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On Tuesday 20 September, Operation Noah hosted a webinar on our new report, Church Land and the Climate Crisis: A Call to Action.
Our report, which makes specific recommendations to the Church of England – one of the UK’s largest landowners – suggests that agricultural land owned by the CofE is likely to create more greenhouse gas emissions than all CofE church buildings combined; however, it adds, ‘there is also scope for considerable improvement if rapid and radical action is taken.’
Our webinar speakers included Hannah Malcolm, a Church of England ordinand, theologian and Operation Noah trustee; Andy Lester, Head of Conservation at A Rocha UK; Alan Radbourne from the UK Centre for Ecology and Hydrology; and Sharon Hall, Campaign Officer at Operation Noah. Holly-Anna Petersen, an Operation Noah trustee, chaired the online event.
Hannah Malcolm opened our webinar and discussion of the report – which focuses on Church of England land but is applicable to all Christian landowners – by giving the historical and missional context for Anglican landholdings before exploring different ways to use the land.
Hannah said that as ‘access to healthy land increasingly becomes a matter of survival…the Church in many places holds the keys of life and death.’
While she acknowledged that the picture might seem less dramatic in the Church of England, ‘nevertheless, our land, and how we think about it, is vital for our work. So why does land matter for the mission of the Church?’
For Hannah, the answer is as simple as the fact that the majority of the Church’s work takes place on Church-owned land, and that this land also helps fund the Church’s mission. ‘Land, and what we do with it, is a question for all aspects of the Church community,’ Hannah said.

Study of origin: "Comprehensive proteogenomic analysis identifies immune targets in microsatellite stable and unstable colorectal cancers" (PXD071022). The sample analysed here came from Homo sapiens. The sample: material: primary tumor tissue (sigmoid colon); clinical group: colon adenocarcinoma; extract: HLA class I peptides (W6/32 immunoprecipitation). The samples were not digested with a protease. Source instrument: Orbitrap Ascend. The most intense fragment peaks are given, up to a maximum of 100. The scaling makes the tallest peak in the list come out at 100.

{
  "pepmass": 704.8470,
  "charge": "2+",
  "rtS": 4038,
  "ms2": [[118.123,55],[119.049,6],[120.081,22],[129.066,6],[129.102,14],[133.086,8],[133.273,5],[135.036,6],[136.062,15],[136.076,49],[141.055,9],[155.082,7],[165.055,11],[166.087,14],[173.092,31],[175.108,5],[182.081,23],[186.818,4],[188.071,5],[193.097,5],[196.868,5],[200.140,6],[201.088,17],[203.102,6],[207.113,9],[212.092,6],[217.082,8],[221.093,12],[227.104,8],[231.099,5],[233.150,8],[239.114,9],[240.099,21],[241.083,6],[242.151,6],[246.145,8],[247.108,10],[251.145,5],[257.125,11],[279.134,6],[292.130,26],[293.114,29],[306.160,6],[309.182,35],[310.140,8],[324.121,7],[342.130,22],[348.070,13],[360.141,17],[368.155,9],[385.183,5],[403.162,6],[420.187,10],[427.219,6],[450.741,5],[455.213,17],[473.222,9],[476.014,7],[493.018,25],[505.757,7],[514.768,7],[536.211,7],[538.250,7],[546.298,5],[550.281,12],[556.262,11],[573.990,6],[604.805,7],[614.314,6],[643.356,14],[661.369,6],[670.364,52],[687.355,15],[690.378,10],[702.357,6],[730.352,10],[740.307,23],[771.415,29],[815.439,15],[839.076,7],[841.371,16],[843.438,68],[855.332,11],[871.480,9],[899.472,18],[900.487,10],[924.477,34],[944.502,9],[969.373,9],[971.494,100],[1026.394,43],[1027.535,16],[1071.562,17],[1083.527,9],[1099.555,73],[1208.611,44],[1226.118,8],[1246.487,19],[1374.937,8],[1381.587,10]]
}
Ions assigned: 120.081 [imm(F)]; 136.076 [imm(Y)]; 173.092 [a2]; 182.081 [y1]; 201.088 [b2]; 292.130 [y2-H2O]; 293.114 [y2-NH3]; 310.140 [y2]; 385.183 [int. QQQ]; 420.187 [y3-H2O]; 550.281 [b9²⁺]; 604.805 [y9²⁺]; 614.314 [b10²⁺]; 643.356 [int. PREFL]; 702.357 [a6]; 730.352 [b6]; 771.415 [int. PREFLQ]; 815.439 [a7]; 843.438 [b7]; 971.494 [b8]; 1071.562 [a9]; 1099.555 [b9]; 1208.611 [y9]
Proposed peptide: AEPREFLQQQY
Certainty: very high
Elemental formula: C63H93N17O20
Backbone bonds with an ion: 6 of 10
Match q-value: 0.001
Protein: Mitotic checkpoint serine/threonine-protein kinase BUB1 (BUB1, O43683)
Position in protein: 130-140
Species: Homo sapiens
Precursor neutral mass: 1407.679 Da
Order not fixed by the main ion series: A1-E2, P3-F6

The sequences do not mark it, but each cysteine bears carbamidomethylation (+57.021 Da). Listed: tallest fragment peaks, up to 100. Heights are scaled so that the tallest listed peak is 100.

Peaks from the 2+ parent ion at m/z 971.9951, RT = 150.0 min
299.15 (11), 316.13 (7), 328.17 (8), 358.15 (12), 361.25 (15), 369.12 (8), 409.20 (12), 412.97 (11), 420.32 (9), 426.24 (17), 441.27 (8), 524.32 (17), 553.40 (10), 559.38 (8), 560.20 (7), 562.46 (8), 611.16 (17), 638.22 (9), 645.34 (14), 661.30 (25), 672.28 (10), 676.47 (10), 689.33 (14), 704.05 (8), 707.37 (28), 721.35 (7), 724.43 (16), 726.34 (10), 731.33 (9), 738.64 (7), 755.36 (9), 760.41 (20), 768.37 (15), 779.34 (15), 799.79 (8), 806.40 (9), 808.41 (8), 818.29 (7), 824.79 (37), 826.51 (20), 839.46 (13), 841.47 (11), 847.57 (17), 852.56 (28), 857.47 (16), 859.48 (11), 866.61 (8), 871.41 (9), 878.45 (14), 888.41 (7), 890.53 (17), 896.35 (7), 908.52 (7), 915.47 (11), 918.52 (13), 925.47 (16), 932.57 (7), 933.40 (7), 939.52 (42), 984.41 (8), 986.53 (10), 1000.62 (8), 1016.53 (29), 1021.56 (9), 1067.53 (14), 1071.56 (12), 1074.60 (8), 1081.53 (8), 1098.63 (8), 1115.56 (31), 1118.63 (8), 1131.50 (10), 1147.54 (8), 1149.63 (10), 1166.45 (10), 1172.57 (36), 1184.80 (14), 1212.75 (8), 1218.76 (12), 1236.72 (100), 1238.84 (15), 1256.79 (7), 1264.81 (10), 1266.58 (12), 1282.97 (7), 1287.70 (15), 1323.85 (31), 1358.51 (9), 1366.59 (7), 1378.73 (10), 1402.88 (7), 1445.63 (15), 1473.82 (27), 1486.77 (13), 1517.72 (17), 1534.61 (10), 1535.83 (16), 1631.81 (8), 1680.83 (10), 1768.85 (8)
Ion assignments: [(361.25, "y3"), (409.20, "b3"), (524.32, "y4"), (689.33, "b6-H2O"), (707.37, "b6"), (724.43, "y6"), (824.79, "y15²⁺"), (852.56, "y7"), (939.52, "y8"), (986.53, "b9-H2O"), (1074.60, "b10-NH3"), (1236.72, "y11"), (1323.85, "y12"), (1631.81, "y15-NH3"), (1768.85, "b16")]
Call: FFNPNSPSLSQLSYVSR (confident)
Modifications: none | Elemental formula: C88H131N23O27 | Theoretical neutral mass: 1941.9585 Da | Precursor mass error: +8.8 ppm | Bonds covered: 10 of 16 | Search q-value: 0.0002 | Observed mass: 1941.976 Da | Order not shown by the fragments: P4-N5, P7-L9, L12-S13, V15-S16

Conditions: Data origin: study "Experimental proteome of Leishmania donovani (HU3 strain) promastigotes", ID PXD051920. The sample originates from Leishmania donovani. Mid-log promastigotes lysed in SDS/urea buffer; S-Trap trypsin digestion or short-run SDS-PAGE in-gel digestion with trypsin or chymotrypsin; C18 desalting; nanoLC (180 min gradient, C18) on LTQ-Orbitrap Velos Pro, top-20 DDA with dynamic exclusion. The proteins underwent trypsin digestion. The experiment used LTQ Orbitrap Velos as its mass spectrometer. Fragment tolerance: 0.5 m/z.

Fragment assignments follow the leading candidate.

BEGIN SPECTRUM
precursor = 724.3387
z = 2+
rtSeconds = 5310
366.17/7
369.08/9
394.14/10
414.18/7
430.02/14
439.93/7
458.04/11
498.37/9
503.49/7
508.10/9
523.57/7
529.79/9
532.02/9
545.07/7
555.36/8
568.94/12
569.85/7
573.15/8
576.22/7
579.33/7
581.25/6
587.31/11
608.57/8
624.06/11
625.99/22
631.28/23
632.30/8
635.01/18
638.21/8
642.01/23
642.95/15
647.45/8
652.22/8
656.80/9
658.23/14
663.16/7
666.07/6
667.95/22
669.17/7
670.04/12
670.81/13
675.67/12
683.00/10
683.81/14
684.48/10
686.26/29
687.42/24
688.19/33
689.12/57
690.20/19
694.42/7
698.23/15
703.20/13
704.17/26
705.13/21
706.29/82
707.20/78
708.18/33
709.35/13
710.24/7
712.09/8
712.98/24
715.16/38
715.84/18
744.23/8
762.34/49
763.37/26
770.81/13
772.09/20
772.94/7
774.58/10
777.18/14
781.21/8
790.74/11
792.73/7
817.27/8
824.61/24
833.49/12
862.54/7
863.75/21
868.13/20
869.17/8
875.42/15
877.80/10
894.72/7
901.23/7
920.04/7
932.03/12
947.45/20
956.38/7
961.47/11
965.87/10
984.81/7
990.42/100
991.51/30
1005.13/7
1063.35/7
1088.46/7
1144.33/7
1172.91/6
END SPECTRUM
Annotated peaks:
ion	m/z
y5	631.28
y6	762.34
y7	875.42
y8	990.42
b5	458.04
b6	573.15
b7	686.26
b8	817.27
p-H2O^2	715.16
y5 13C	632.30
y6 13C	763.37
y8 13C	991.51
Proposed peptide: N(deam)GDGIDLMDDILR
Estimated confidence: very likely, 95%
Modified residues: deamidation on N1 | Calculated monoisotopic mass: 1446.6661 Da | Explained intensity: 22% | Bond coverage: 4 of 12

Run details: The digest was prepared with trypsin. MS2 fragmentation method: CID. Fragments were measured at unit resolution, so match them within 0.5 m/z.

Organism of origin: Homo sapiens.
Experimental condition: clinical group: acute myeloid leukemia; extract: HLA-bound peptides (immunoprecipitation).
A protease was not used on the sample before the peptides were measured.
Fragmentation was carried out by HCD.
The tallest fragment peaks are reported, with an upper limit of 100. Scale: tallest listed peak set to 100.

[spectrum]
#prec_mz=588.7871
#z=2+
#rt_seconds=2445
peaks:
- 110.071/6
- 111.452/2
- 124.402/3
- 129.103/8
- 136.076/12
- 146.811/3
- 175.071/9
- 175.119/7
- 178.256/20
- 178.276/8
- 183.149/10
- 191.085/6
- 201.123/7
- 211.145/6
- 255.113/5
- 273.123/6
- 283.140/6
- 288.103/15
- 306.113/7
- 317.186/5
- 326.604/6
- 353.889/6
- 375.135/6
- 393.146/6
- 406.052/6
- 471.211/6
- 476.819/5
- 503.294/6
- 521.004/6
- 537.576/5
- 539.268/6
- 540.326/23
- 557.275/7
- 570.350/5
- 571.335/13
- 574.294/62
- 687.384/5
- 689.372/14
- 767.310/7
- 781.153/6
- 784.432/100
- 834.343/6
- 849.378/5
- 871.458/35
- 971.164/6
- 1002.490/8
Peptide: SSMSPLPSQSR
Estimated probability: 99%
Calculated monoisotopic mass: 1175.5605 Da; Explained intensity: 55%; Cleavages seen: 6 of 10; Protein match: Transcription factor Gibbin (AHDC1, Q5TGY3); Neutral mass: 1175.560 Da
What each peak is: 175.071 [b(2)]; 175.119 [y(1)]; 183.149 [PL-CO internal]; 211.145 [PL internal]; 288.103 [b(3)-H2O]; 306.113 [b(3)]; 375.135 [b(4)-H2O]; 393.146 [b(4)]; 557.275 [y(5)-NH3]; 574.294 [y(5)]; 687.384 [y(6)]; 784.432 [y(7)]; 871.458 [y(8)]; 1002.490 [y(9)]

Hannah then shared what kind of land the Church of England owned; the CofE’s landholdings include:
But what should the Church of England do with this land?
‘Should we sell what we have and give it to the poor? Should we save for the future? Should we rewild? Should we build new communities? Now each of these suggestions contains real merit, argued from different corners, and of course, they’re not mutually exclusive,’ Hannah said.
‘Given the portfolio of land the Church owns, it’s likely going to be a mixture of these things…and I think we can take heart that this work will have real significance,’ Hannah said. ‘One of the things about land is that transformation of even relatively small areas can have significant impact on the lives of the creatures, both human and non-human, who live on it or near it. So with this report from Operation Noah, we’re looking to join in this conversation with the national Church.’
Andy Lester from A Rocha UK spoke after Hannah Malcolm and gave a sobering assessment of the ecological challenges we face, including the rate of species loss, but also offered solutions and ended on a note of hope.